Credit card fraudsters are always devising new tactics to steal money from tech giants and banking institutions alike.
With the rising number of mobile payment applications and options, cases of fraudulent transactions involving platforms like Apple Pay are on the rise as well.
In a new scheme, hackers are stealing millions of dollars from Apple by taking advantage of security lapses from banks.
The new scheme involves loading Apple Pay accounts using stolen payment card information from the dark web.
Capital One and JPMorgan are some of the banks that have been targeted in mobile payment fraud schemes.
Experts suggest the breaches were mostly because of loopholes created by banks.
In 2015 and 2016, Capital One suffered losses amounting to $1.5 million after a known organized crime group loaded their iPhones with funds from stolen credit cards.
One of the alleged perpetrators, a resident of Miami, received a four-year sentence in December 2018 for his involvement in the Apple Pay fraud scheme.
In another case, an organized crime group embezzled funds from JPMorgan bank accounts using information obtained from darknet platforms.
Like in the Miami case, fraudsters from Washington are said to have loaded Apple Pay and other different digital wallets in a bid to make high-end purchases.
After buying expensive items like MacBook Pros and Rolex watches, the products are resold to complete the well-orchestrated operation.
Details of the Washington and Miami Cases
According to a recent report by Forbes, the group from Miami had access to important user information from Capital One customers.
With this data, they were able to manipulate bank representatives into allowing them access to the accounts.
The verification step that sometimes involves impersonation is the most important step because it enables control over unsuspecting customers’ accounts.
In the second case from the Washington Western District Court, three suspects—Aaron Laws, Denison Ellis and Jeffrey Mayfield—were arrested for conspiracy to commit fraud.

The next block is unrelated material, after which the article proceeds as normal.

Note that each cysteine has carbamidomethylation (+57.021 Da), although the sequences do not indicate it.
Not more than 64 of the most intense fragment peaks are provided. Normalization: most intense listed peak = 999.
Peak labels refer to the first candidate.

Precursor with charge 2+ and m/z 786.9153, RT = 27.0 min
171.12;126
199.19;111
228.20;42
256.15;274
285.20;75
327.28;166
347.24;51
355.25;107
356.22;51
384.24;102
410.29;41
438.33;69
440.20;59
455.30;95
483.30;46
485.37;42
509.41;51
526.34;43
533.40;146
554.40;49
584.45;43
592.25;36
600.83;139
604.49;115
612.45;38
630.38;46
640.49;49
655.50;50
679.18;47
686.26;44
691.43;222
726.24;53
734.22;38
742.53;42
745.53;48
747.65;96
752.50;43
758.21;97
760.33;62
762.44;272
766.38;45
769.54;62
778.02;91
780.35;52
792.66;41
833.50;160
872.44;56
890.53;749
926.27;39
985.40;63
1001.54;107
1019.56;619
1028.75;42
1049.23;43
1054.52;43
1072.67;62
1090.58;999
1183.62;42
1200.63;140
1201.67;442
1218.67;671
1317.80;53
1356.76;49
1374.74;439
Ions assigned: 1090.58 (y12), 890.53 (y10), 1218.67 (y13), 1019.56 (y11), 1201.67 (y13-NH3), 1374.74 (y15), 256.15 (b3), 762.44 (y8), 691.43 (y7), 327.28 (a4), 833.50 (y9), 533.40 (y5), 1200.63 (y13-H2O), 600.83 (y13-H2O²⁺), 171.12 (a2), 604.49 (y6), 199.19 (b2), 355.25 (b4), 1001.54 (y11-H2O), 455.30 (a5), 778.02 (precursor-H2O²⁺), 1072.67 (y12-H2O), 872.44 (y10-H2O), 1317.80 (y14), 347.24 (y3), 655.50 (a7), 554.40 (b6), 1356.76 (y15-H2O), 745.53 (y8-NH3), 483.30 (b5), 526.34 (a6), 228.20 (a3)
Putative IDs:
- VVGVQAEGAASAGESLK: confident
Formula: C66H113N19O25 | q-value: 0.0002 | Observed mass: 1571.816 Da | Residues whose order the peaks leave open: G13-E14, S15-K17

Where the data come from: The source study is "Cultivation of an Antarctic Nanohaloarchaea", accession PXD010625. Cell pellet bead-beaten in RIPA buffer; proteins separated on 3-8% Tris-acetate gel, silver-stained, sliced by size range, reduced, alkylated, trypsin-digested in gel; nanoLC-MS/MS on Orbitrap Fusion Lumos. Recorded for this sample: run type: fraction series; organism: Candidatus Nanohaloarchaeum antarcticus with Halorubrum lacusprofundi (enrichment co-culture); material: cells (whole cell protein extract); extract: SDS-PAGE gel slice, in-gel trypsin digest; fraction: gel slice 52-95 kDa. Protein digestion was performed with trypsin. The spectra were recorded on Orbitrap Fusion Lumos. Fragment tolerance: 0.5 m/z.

One of them was further charged with money laundering, aggravated identity theft and possession of stolen credit card credentials.
Who Is Responsible?
The responsibility of protection from such fraudulent activities lies on the banks, as the breaches are made from bank accounts and not from digital wallets.
While some banks conduct due diligence by calling the account holder before adding a card online, others simply send verification codes that can be bypassed.
Card fraud is not new in the U.S., but the advent of various mobile payment options has availed new mechanisms for illegal activities.
Because banks are the ones who issue cards, they are left with the responsibility of being at the forefront in handling actions against fraudsters.
They also have access to the transaction history to tell whether a transaction from the user’s card is suspect or not.
Cases Involving Apple and Microsoft Stores
In 2017, there were two cases of card fraud in Washington involving Apple and Microsoft.
In the first of the two crimes that took place in April 2017, the suspected fraudsters in the aforementioned Washington case followed a predictable pattern.
Allegedly, they uploaded a stolen card to an Apple Pay account and later bought two MacBook Pros for over $7,000.
The same card was reused after a few weeks to buy merchandise worth $4,940 from a Microsoft Store in Seattle.
According to Forbes, the total losses accruing from their activities cost the affected banks at least $600,000.
Is the New Apple Card a Promising Solution?
On its side, Apple says it is already doing its part to prevent fraudulent transactions.
With the newly introduced Apple Card that doesn’t feature a CVV security code, a card number, signature, or an expiration date, it will be interesting to see how card fraudsters will bypass security measures.
Unlike the traditional cards, the Apple Card will store the user’s information on the iPhone’s Secure Element, a certified chip that stores a user’s payment information securely on the device.
Responsibility will consequently shift from banks to the company, which will have oversight of the transactions.
Apple Pay has been an easy target for fraudsters because banks suffer lapses in the process of verifying card usage online.
Even suspected transactions are not properly investigated. The legitimate account holder is only advised to apply for another card in the mean time.
As claimed a press release from last month, Apple Card is touted to beat competition from rival providers because it has zero card fees and features lower interest rates.
Apple Pay Vice President Jennifer Bailey stated she anticipates that the card will ensure “a healthier financial life” for all users.
While this may mitigate illegal transactions, it must be acknowledged that cybercriminals are adaptable to new technologies.
They are always looking for loopholes to compromise. Some of the breaches, however, happen because of individual malpractices and not just because of the underlying technology.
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